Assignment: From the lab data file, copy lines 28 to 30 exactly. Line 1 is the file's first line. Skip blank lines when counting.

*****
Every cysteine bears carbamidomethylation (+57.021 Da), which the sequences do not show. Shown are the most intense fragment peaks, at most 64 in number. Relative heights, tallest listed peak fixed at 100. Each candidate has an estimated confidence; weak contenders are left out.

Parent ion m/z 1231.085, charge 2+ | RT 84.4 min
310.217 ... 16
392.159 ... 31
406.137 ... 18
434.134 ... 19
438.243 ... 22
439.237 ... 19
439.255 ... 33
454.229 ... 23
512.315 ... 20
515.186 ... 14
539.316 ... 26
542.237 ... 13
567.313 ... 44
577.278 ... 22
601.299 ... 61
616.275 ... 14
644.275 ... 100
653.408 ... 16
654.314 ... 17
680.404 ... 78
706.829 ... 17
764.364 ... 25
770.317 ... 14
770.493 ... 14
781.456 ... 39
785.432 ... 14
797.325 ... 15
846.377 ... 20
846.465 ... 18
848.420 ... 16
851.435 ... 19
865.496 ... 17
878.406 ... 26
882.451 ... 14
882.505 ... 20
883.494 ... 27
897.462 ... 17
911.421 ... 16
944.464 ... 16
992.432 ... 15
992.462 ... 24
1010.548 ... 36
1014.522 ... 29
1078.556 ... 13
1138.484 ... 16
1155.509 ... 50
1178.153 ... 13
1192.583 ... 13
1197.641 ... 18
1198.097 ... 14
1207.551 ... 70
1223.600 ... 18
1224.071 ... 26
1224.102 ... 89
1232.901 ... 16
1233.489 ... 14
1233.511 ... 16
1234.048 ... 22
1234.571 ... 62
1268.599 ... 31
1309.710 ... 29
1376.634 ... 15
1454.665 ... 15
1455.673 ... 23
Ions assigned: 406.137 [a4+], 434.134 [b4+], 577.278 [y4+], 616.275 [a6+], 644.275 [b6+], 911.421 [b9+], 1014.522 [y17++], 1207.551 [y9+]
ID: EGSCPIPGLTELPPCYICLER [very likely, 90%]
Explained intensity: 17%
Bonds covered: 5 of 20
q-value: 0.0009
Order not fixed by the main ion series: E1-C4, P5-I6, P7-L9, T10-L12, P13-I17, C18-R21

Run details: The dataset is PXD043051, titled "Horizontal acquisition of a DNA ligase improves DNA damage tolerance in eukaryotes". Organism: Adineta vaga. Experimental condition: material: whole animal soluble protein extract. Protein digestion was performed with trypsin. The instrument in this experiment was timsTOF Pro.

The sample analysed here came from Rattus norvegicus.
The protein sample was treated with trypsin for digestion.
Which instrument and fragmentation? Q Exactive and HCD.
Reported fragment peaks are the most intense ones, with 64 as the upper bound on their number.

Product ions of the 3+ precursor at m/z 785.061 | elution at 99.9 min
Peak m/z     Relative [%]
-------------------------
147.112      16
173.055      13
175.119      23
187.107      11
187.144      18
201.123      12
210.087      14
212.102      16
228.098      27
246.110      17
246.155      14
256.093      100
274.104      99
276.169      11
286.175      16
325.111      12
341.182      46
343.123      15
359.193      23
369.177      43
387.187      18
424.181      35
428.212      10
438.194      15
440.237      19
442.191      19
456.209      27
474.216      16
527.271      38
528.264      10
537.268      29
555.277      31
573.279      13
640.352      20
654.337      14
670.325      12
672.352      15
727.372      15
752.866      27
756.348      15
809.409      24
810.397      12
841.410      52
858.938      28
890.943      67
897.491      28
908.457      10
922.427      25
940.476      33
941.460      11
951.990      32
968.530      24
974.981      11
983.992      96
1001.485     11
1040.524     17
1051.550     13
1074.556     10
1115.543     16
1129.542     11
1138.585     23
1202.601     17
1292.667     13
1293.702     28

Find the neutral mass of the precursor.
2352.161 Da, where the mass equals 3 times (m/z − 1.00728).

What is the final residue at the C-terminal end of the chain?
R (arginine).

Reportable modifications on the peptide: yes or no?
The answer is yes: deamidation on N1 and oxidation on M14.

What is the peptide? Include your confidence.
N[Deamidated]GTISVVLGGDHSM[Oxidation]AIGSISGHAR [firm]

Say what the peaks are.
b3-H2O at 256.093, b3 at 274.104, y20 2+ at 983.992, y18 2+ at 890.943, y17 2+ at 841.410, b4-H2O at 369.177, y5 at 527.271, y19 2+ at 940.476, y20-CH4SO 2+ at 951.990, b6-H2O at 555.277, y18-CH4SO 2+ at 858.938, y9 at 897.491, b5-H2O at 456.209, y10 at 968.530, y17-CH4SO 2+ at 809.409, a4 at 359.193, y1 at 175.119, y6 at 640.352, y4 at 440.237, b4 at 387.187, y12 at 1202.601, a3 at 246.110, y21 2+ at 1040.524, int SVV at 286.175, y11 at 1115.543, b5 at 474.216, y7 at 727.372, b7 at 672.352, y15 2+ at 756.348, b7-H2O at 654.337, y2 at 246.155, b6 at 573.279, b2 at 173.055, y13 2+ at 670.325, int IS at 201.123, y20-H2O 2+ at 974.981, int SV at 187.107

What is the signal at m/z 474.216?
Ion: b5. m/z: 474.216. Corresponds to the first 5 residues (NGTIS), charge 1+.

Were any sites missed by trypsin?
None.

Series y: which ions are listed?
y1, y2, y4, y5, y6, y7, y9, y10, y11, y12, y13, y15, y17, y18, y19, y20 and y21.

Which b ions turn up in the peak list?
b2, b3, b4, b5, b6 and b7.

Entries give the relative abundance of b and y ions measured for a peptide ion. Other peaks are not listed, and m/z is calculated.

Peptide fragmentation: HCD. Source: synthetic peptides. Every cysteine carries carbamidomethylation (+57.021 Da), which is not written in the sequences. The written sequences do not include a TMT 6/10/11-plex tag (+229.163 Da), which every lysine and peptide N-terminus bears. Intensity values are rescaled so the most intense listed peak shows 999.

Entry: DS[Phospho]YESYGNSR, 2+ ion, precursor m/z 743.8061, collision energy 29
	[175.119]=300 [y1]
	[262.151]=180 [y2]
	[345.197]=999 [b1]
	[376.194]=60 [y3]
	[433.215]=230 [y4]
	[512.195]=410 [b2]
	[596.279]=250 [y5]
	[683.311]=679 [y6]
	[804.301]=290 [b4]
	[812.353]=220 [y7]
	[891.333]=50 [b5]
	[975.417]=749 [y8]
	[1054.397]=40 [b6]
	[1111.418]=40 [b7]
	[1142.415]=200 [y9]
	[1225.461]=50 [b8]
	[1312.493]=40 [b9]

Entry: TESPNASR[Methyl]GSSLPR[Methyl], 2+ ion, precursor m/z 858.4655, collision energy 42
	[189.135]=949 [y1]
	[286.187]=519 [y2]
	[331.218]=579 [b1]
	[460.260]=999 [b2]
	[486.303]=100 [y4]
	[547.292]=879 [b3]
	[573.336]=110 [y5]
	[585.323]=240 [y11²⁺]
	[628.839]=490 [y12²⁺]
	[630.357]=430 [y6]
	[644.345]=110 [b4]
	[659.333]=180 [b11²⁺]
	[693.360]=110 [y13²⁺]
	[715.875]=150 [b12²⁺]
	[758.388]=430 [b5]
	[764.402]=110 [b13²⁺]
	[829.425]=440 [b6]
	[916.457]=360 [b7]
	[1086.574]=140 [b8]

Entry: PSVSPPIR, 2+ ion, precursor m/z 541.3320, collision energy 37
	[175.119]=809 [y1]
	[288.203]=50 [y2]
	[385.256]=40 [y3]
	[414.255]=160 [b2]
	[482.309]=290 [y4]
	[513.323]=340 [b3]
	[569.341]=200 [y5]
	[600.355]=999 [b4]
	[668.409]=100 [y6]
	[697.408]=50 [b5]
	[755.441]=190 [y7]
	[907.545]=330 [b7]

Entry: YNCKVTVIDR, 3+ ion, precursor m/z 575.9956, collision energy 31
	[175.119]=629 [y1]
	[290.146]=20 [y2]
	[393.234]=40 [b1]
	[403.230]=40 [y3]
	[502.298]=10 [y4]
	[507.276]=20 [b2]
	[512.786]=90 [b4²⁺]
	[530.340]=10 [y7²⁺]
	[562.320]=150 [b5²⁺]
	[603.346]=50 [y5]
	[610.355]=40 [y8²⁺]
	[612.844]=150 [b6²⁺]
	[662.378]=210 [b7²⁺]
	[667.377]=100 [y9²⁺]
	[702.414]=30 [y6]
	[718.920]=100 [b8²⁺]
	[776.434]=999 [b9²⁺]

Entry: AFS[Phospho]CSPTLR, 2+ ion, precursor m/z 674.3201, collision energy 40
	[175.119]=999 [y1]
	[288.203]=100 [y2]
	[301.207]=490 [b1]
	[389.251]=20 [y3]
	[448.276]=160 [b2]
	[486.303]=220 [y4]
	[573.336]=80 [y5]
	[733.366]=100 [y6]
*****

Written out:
785.432 ... 14
797.325 ... 15
846.377 ... 20